Annual Maintenance Fee

Cost of administering a college savings plan. An annual charge to the account of between $10 and $50 is common.

Annual Mortgagor Statement

A report sent to the mortgagor each year. The report shows how much was paid in taxes and interest during the year, as well as the remaining mortgage loan balance at the end of the year.

Annual Percentage Rate (APR)

To make it easier for consumers to compare mortgage loan interest rates, the federal government developed a standard format called an "Annual Percentage Rate" or APR to provide an effective interest rate for comparison shopping purposes.  Some of the costs that you pay at closing are factored into the APR for ease of comparison.  Your actual monthly payments are based on the periodic interest rate, not the APR.

Annual Percentage Rate (APR)

The relationship of the total finance charges associated with a loan. This must be disclosed to borrowers by lenders under the Truth-in-Lending Act.

Annual Rate of Return

The rate of return on the investment, expressed as a percentage of the total amount invested.

Annual Report (Form 10-K)

A report contains financial information concerning a company's assets, liabilities, earnings, profits, and other year-end statistics. Public companies are required to file an annual report with the Securities and Exchange Commission (SEC) detailing the preceding year's financial results and plans for the upcoming year. The regulatory version is called Form 10-K.

Annuity

A specified income paid yearly or at other regular intervals, often on a guaranteed dollar basis.

Annuity

A contract, typically with an insurance company, where the company agrees to make regular payments to a person for a fixed period, or for life, in exchange for lump sum or monthly payments.

Annuity plans

Plans provided by insurance companies that offer a predetermined amount of retirement income to individuals.

Anticipation

The appraisal principle that holds that value can increase or decrease based on the expectation of some future benefit or detriment produced by the property.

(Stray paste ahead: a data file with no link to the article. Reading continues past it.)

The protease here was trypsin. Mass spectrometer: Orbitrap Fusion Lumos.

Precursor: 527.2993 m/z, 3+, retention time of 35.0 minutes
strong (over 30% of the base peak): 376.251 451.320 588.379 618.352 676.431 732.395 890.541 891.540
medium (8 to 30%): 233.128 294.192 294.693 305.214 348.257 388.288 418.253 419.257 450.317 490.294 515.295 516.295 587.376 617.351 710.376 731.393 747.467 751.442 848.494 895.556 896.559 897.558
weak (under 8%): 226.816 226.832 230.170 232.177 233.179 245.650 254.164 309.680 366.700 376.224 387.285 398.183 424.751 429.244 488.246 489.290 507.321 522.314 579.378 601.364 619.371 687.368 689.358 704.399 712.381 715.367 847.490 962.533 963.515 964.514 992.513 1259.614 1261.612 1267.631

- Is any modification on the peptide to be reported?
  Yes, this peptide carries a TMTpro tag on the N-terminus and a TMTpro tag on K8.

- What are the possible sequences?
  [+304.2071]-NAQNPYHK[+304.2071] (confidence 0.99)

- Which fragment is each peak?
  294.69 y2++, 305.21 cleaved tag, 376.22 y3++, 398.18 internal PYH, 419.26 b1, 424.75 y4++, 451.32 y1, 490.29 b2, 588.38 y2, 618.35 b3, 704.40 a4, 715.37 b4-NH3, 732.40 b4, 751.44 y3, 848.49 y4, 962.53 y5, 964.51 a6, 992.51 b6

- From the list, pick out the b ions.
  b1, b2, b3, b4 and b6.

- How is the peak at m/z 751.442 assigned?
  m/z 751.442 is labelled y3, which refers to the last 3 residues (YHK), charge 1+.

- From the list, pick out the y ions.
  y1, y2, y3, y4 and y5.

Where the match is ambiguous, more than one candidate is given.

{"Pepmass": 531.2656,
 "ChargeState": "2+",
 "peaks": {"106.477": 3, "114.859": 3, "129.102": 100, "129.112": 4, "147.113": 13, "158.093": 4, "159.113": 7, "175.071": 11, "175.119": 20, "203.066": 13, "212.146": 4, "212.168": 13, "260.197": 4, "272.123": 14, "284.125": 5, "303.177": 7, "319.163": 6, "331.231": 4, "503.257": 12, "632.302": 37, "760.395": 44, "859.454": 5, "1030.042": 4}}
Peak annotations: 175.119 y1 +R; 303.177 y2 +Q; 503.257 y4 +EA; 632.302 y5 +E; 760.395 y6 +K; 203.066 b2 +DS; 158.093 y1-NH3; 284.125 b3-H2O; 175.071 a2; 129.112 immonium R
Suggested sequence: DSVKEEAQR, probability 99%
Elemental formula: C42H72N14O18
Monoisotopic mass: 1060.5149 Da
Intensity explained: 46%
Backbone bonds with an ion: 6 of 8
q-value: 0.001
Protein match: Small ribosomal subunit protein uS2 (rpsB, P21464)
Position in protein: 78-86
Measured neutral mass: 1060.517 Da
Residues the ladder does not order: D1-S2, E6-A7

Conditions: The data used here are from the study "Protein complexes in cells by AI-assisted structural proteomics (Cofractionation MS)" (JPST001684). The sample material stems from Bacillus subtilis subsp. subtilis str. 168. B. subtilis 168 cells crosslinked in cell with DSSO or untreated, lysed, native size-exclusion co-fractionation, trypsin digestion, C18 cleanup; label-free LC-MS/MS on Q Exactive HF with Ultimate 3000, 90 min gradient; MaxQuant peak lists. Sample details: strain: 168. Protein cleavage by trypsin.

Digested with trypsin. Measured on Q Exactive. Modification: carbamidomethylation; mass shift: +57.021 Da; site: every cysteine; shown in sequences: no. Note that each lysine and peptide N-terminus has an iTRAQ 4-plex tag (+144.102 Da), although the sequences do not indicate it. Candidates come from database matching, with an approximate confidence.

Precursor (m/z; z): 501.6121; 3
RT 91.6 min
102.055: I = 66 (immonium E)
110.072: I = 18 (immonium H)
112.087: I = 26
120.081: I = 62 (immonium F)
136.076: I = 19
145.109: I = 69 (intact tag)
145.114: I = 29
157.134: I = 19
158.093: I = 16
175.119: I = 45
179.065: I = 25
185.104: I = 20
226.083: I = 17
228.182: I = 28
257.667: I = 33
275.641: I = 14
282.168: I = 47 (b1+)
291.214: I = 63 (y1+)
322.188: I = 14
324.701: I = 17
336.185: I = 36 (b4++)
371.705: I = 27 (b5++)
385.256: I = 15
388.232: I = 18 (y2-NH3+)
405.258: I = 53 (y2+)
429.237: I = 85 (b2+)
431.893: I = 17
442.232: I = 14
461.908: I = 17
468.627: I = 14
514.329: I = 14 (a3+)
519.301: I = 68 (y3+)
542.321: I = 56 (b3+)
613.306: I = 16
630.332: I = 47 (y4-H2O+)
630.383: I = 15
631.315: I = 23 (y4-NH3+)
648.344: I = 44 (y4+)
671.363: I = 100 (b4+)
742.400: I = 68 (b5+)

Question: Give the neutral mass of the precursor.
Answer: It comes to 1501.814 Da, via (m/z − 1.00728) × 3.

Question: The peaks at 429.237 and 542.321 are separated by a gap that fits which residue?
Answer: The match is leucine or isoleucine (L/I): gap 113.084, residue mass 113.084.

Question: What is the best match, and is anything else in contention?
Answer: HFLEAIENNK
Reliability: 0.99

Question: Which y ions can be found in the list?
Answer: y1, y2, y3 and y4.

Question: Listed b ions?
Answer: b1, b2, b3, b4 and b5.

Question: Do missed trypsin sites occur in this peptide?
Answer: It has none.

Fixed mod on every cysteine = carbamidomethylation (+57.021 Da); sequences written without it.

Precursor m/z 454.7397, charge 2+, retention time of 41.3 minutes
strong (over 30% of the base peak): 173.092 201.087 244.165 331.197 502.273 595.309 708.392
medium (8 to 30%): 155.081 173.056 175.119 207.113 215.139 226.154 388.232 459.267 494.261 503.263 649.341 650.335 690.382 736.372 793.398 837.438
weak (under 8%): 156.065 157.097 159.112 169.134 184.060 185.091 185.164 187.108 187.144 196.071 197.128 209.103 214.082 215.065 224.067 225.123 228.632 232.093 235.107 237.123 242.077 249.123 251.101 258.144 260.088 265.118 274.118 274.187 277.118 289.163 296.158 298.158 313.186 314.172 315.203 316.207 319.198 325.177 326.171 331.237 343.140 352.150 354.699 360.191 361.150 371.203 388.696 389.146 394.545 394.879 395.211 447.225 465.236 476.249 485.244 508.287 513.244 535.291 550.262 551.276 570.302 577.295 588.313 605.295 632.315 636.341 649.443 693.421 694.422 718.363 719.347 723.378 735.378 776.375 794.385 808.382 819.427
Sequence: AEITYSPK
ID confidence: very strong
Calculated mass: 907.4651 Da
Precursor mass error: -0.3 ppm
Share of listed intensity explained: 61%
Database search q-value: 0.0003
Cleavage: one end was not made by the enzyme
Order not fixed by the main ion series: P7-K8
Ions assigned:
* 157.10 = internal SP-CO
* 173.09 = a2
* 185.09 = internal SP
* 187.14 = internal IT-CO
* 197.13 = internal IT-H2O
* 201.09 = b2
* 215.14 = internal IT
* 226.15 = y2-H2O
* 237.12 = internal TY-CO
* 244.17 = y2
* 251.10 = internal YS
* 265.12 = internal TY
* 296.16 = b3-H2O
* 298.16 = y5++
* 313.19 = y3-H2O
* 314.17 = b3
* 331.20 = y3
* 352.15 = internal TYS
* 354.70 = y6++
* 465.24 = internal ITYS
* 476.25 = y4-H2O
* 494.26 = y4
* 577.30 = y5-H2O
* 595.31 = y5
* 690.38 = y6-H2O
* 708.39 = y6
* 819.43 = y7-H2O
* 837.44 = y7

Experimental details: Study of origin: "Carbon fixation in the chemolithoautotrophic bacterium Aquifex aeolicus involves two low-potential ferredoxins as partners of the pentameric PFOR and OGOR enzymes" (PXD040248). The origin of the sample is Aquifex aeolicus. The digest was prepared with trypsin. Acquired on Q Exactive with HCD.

Anti-Lock Brakes

Brakes that automatically pump when the pedal is pressed to the floor during an emergency stop.

Application

The process of applying for a mortgage. The term "application" generally refers to a form that is used to collect financial information from a borrower by a lender.

Application Fee

Funds required by a lender in advance of processing a loan request. Generally a deposit is collected to cover the costs of an appraisal and credit report and may or may not be refundable.

Appraisal

An analysis performed by a qualified individual to determine the estimated value of a home.

Appraisal

An estimate of the quantity, quality, or value of something. An appraisal is the process through which conclusions of property value are obtained; also refers to the report that sets forth the process of estimation and conclusion of value.

Appraisal Fee

In order to verify that the value of your home supports the loan amount you request, an appraisal will be ordered by the lender. The appraisal is generally performed by a professional who is familiar with home values in the area and may or may not require an interior inspection of the home. The fee for the appraisal is commonly passed on to the borrower by the lender. For our comparison purposes, the appraisal fee is a third party fee.

Appraised Value

An opinion of a property’s fair market value, based on an appraiser’s knowledge, experience and analysis of the property.

Appraiser

An independent person trained to provide an unbiased estimate of value.

Appraiser

A person qualified by education, training, and experience to estimate the value of real property and personal property.

Appreciate

Increase in the value of an asset.

Appreciation

An increase in the value of a property due to economic or related causes; may prove to be either temporary or permanent.

Appreciation

An increase in the value of a property due to changes in market conditions and other causes. The opposite of depreciation.

APR

To make it easier for consumers to compare mortgage loan interest rates the federal government developed a standard format, called an "Annual Percentage Rate" or APR, to provide an effective interest rate for comparison shopping purposes.  Some of the costs that you pay at closing are factored into the APR for ease of comparison.  Your actual monthly payments are based on the periodic interest rate, not the APR.

APR (Annual Percentage Rate)

Total annual cost for a loan, credit card, or other type or credit. Expressed as an interest rate.

Arbitrage activity

In the securities industry, the purchasing of undervalued shares and the resale of these shares for a higher profit.

ARM